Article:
How to get into stand-up comedy

By Member
Conor Bailey
It might seem scary, but it's the one of the most liberating things you can do.
Kate Jeans

Published 10th April 2017


By , Member

There is an immediate gut reaction in people to declare “oh, I could never do that” when asked if they would do stand-up. It’s the image of standing alone in the spotlight, feedback echoing across an empty room with a silence-shattering cough in the background that may put people off. But in truth, stand-up comedy is one of the most liberating things you can do.

When someone thinks of stand-up, odds are they’ll think of a mainstream comedy show like Live at the Apollo. Although this does usually contain at least one decent comedian, it is very filtered and does not reflect all the aspects of stand-up.

That’s not to say it provides bad programming, but these shows tend not to fully encapsulate the wider variety of stand-up, mostly relying on whoever’s the hot comedian of the day. Meanwhile, there’s no real alternative stand-up show to run alongside the mainstream, to showcase either up-and-coming traditional stand-ups, or alternative format comedy.

On the flip-side, another perception is that after you’ve done a couple of gigs you’ll immediately become super famous and living off stand-up comedian fame for the rest of your life. The reality is, of course, like any performing art you need to have your break first – and the chances of you having it are the same as anyone else’s (quite slim).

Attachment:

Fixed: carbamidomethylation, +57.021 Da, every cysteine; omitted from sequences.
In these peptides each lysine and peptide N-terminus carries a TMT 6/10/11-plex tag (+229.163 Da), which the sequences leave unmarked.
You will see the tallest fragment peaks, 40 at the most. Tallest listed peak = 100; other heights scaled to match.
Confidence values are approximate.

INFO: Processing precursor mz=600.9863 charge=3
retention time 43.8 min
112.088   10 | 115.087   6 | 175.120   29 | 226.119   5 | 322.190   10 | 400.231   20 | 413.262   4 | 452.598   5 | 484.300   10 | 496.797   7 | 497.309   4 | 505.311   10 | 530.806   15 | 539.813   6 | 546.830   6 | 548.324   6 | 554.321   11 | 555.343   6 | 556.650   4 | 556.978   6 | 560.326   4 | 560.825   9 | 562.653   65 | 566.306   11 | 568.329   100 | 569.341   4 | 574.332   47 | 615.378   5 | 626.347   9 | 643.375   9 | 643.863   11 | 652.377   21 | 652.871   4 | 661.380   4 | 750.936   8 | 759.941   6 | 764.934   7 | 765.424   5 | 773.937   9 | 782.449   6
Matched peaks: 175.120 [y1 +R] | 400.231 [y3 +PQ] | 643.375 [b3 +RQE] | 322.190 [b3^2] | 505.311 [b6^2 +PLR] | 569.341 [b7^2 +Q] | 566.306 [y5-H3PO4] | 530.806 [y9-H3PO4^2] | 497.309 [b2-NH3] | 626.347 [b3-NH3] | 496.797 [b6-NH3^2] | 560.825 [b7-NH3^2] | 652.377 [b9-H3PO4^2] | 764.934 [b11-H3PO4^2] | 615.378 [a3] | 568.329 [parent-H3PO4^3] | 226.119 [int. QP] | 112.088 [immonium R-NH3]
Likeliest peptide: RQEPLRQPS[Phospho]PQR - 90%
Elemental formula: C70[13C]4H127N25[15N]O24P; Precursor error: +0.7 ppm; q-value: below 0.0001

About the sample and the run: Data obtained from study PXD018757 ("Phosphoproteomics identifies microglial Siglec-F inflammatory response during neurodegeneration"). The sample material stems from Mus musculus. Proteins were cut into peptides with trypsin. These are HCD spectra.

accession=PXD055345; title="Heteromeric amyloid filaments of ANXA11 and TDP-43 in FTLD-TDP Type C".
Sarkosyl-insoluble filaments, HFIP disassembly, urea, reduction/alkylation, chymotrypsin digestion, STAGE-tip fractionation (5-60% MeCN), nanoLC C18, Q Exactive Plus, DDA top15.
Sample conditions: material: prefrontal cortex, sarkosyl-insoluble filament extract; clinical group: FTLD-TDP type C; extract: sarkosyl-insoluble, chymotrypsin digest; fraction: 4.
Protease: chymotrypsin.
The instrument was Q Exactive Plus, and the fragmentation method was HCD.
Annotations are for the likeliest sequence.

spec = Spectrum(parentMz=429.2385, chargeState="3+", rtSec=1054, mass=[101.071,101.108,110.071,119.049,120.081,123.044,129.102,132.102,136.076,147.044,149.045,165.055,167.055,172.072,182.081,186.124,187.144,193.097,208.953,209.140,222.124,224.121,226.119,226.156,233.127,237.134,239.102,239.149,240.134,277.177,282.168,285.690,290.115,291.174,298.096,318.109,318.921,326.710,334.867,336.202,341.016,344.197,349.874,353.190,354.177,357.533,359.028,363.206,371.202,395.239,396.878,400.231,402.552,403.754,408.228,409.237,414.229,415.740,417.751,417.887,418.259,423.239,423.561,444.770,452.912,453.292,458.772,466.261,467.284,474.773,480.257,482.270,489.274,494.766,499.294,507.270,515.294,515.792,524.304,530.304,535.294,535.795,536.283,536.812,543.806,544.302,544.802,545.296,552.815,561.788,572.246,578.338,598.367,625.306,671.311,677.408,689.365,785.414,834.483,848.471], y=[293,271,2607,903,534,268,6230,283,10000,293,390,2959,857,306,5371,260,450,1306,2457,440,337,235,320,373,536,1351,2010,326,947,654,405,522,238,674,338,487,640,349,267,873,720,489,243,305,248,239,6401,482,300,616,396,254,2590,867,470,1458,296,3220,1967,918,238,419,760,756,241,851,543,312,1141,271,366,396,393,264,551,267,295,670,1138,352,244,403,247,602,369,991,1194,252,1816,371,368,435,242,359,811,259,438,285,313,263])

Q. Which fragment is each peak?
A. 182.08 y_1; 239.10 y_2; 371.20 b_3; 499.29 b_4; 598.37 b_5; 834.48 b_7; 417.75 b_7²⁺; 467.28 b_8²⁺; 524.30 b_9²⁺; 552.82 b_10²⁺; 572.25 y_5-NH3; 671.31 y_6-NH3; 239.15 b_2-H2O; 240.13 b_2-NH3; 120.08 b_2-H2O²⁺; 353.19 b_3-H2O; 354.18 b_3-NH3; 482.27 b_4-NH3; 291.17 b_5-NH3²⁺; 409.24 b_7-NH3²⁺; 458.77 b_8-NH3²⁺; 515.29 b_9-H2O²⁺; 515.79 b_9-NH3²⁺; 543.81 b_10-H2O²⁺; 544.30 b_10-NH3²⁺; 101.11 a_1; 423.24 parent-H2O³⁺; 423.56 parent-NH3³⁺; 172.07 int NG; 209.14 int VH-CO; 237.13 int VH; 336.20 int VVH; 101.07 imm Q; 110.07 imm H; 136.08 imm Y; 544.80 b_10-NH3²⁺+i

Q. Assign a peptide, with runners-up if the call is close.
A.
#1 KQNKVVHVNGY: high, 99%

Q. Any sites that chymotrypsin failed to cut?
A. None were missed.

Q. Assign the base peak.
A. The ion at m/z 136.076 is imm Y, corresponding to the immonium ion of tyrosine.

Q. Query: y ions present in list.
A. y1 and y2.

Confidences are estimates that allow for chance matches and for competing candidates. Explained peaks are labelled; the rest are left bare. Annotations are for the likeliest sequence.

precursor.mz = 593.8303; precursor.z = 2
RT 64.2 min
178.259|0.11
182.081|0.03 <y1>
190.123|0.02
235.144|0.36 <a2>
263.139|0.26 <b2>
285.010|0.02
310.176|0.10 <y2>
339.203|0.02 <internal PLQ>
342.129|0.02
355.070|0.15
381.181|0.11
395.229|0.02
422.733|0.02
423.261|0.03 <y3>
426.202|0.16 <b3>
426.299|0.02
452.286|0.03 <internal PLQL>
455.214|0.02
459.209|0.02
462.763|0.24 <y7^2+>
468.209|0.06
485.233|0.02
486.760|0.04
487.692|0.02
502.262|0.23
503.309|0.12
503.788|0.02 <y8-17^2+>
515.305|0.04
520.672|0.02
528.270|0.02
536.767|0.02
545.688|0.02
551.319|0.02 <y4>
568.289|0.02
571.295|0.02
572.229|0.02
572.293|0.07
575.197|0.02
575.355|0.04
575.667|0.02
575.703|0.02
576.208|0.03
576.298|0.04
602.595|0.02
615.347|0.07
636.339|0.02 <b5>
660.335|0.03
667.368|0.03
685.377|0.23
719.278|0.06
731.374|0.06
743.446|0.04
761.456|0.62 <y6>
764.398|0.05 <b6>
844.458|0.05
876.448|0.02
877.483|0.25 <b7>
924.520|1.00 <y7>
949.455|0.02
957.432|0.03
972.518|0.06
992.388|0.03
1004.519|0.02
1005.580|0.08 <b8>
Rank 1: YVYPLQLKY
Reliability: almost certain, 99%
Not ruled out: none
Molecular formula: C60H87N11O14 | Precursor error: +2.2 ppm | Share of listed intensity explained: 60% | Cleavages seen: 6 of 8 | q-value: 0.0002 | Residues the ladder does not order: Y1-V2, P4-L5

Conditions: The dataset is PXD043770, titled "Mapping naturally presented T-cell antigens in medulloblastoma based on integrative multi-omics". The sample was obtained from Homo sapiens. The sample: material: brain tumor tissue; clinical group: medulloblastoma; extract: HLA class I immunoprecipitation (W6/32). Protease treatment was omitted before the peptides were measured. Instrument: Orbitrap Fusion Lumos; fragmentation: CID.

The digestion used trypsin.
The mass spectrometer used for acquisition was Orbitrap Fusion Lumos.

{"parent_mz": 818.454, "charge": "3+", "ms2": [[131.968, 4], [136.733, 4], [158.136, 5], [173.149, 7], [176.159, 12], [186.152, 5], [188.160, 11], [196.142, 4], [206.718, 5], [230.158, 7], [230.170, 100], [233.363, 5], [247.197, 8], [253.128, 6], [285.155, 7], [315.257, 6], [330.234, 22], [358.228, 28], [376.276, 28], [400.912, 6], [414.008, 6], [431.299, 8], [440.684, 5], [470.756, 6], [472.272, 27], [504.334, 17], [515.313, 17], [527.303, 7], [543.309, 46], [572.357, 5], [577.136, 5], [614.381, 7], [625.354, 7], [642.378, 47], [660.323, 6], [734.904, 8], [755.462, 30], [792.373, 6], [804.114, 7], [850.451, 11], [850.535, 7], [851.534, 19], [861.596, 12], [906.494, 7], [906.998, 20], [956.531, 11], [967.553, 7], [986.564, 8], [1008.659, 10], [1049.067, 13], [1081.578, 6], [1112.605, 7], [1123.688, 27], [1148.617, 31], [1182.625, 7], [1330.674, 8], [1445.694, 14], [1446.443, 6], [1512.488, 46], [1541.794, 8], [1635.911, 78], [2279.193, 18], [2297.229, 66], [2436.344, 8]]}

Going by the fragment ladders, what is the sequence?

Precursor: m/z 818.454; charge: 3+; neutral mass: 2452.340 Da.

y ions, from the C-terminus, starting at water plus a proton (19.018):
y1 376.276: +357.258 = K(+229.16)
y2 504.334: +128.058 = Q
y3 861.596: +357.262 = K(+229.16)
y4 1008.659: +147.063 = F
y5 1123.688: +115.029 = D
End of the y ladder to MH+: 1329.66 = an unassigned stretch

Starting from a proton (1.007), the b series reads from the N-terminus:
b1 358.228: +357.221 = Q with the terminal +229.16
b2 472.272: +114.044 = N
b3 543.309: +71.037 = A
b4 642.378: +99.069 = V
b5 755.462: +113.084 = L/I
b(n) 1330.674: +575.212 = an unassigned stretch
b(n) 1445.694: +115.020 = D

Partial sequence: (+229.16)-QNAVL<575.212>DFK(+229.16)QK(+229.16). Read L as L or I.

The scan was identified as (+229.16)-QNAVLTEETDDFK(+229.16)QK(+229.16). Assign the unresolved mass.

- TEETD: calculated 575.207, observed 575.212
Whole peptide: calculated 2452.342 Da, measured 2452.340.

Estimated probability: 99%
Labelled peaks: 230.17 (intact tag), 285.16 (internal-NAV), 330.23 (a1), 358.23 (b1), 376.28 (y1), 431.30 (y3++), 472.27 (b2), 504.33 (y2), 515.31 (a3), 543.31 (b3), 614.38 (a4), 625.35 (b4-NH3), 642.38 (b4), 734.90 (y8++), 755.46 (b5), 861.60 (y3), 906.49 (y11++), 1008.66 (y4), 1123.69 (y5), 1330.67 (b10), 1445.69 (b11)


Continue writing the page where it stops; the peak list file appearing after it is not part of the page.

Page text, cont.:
I have known people who have done stand-up for years and years and never gotten their break. Comedy promoters who have brought up huge stars, but still work the same old pubs and cellars. Mostly, people do stand-up just for the pure love of it.

So why do it? It’s just as hard to make a career out of it as any other facet of show business – one of the most inaccessible industries around.

Simply put, it gives you the chance to express thoughts and feelings you wouldn’t normally have the chance to. It gives you the chance to express yourself.

That doesn’t mean to say you can get up on stage with a free pass to start spouting inflammatory and derogatory stuff. Most audiences are not prepared to sit through a diatribe of racist, sexist or homophobic jokes. Indeed misjudge one joke and the entire atmosphere of the room will drop, which for a comedy gig isn’t ideal.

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You’re not going to be famous after your first gig and you don’t want to get off to a bad start by having material which is overly-offensive, so start off by having a set which can have a broad appeal and over time you will eventually find a niche that will suit you. It took a lot of time for Frankie Boyle to earn the licence to be controversial – and it still cost him his regular TV gigs.

Speaking of your first set, you will need to find gigs to go to. Thanks to social media, finding a beginners gig is now relatively easy. There are many Facebook groups revolving around stand-up comedy and often post about gigs in and around certain areas. Odds are that there will be an event near you. Keep a lookout for Open Mic nights, where you would be allowed five minutes to try out some material, and these are great chances to practice a set.